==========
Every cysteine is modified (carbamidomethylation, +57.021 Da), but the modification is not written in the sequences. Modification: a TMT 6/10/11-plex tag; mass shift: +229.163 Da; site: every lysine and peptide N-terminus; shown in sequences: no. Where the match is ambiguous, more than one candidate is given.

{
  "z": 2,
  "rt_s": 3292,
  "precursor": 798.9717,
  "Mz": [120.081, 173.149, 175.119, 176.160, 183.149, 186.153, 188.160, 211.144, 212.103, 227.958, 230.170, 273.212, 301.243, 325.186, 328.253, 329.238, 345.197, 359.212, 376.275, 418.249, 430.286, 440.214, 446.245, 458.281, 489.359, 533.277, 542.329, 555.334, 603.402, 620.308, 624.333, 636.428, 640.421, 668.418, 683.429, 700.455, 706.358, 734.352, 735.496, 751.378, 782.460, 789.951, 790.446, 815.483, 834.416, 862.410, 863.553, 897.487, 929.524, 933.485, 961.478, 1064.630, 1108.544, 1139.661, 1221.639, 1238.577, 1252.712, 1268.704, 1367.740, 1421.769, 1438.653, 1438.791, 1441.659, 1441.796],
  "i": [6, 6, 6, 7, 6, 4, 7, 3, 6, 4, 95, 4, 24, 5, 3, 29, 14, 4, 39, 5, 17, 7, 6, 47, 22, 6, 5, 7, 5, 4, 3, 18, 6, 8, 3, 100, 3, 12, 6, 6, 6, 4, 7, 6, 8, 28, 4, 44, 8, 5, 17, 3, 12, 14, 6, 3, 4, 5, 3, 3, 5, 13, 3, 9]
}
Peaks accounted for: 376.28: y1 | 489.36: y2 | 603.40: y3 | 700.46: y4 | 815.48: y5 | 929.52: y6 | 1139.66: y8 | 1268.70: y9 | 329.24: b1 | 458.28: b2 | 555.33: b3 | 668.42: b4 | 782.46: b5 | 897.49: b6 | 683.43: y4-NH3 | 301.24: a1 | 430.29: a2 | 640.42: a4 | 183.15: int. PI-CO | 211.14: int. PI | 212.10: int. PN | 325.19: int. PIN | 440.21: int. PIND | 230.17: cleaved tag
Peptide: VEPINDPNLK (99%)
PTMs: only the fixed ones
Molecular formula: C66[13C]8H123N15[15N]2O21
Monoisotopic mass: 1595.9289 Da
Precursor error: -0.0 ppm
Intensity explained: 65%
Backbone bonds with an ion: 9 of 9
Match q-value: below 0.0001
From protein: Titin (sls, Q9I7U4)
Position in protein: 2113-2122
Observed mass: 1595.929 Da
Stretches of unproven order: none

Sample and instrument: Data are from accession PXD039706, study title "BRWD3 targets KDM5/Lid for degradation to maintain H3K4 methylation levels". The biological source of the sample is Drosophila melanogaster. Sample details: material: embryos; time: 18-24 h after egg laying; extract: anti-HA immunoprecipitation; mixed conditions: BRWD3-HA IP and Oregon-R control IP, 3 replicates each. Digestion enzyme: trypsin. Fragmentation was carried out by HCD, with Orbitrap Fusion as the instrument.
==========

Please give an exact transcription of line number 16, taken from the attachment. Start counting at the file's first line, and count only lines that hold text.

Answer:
Backbone bonds with an ion: 9 of 9